Oy double vey … ?

    I said the first thing which popped into my head, which was “Why me?”

  4. Peter Woit says:


    Typically, as with this one, the article itself isn’t bad, but it’s sitting under a headline of ludicrous hype about string theory. Most people read the headline, don’t read the article.

  5. unreuters says:

    That is true of very many things besides string theory. Reuters is a business, and it has to sell, and the headline has to attract attention, and Reuters is not alone in this. There are many misrepresentations of things much worse than string theory, typically political subjects … but I drop the subject here.

  6. Robert says:

    Typically the headlines are not even formulated by the same people as the article.

  7. Paul says:

    “The CERN collisions, some 200 million since March 30, in the 27 km (16.8 mile) LHC tunnel are recreating on a miniature scale what happened within nano-seconds of the Big Bang 13.7 billion years ago that created the galaxies, stars — and life.”

    This is not ok, the claims that LHC is a “Big Bang machine,” or studying Big Bang are pure BS. There is no scientific reason to link it to the hypothetical Big Bang, the collisions recreated are ubiquitous in the Universe and the results won’t tell us anything about the Big Bang itself.

    The conditions nanoseconds after the hypothetical Big Bang were completely different as the Universe was squeezed to an incredibly tiny fraction of it’s current size and we have no idea how dark matter, dark energy, visible matter or other as yet undiscovered mass and energy types behave in such conditions. And invoking hypothetical inflation breaks the link to Big Bang even further.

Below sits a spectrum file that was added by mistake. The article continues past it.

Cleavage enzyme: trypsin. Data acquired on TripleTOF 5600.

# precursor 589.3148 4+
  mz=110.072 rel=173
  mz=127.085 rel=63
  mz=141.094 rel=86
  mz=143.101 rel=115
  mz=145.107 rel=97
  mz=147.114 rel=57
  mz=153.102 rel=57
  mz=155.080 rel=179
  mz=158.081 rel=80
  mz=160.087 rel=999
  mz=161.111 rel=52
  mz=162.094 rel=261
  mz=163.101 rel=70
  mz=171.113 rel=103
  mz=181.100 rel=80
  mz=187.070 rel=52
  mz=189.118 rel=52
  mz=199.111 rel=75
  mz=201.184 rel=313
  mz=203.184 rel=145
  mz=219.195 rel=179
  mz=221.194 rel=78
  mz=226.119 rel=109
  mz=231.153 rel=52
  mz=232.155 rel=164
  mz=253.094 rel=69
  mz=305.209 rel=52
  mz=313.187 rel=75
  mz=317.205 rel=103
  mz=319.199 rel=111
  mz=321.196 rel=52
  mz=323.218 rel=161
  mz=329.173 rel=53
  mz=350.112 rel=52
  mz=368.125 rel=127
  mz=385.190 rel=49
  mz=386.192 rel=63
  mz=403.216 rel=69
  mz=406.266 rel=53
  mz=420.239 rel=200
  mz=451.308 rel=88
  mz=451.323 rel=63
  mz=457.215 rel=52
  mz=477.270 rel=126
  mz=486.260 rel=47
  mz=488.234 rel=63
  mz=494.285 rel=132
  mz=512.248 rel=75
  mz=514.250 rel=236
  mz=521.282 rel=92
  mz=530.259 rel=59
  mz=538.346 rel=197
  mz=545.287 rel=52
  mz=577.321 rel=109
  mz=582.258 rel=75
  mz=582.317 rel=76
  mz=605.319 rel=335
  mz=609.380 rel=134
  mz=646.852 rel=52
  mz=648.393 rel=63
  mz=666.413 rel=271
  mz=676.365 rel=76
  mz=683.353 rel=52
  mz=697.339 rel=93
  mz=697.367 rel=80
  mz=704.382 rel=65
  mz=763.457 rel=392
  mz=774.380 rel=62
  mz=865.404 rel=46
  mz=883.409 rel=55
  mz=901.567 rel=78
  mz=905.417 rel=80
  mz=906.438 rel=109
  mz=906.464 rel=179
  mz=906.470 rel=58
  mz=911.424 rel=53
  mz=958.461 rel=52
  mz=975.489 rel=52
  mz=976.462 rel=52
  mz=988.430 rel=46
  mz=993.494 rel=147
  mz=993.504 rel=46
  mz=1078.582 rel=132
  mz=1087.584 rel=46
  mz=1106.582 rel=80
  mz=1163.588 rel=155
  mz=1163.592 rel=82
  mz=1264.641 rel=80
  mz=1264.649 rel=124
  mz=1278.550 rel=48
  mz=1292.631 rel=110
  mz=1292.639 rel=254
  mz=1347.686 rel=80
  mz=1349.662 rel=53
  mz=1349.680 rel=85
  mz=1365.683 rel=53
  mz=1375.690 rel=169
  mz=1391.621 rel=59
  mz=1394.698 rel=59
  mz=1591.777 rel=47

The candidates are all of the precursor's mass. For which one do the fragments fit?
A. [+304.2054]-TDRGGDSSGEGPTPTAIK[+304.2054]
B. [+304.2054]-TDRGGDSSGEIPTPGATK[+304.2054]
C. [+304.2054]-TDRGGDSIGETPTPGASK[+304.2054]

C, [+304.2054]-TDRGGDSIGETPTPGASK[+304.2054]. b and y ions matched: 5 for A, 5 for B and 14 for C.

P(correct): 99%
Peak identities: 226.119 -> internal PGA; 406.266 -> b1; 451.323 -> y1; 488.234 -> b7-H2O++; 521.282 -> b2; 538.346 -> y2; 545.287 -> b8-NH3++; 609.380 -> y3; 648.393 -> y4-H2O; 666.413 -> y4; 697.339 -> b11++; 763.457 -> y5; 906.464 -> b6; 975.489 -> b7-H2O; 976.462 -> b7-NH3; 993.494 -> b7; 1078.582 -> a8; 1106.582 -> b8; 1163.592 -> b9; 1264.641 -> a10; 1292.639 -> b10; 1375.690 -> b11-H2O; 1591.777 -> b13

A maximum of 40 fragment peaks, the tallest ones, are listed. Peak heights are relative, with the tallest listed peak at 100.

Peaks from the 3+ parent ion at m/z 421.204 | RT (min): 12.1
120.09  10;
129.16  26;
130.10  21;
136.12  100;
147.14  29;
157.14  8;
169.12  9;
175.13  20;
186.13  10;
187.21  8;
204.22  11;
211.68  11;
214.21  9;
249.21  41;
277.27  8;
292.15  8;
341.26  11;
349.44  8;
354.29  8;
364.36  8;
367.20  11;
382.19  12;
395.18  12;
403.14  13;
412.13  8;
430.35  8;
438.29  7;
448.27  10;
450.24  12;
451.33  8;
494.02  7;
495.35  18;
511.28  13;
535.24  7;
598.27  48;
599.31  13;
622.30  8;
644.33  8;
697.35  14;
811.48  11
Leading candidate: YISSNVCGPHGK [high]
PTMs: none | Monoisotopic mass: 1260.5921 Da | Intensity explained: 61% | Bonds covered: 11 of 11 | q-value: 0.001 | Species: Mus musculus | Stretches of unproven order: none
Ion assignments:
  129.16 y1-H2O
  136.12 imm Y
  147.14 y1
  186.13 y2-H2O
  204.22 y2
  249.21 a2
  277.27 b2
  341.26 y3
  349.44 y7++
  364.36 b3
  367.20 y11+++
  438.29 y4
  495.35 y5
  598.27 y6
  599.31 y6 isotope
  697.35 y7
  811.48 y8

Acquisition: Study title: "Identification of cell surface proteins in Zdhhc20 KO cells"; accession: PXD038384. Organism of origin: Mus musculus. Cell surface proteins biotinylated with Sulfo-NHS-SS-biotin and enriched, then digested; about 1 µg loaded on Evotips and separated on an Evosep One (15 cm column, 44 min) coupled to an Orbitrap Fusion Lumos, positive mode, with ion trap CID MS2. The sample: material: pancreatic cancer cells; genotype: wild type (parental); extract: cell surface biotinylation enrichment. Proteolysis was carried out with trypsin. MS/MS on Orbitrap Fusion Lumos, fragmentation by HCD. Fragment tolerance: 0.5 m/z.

The link to Big Bang is nothing but a publicity stunt, the LHC is not studying Big Bang and won’t tell us anything new about it, claiming that it will is ensuring that the public will see it as a failure.

  8. kumar says:

    An answer would be very welcome for the long awaiting physics community. But the real question, if LHC results are against string theory, whether will it be sufficient enough to convince the string theorists?

  9. Stop it, people. We insist with our century-old mistake – we give the same old image of a snotty-nosed set to whomever cares to read our mutterings. Let us instead start trying to offer the media with images that are as sensationalistic as they need them, but correct.

    Much harder than criticizing, ain’t it ?


  10. Joao Leao says:

    BING Bang? Is this in homage to Bing Crosby or did Microsoft buy the naming rights to the Big Bang? (With editors like this who needs copywriters?)

  11. John Baez says:

    Yes, it’s “Bing Bang”.

    Sing along with me: Uh Eeh Uh Ah Ah Ting Tang Walla Walla Bing Bang!

  12. Yatima says:

    Next: Rappers rapping about the “Bling Bang”. Ok, this is silly. Back to work.

  13. thomas says:

    unreuters: awwww that hyschool studence story is so cute ^____^

  14. Claver says:

    Might it not be a ‘bling-ing’ bang? It wouldn’t just ‘bling’ would it? Or, maybe a ‘blings’ bang?

  15. Chris Oakley says:

    BLING, from the Urban Dictionary:

    As of 2007, commonly used to designate expensive new compact electronic accessories. Best examples are: 1) small, feature-packed cell phones. 2) small, high-megapixel digital cameras with huge RAM and bright LCD displays. 3) High-end MP3/video players. 4) Particle accelerators.

  16. Eric Baird says:

    So if the LHC is now “Bling”, where do we attach the big gold chain?

Comments are closed.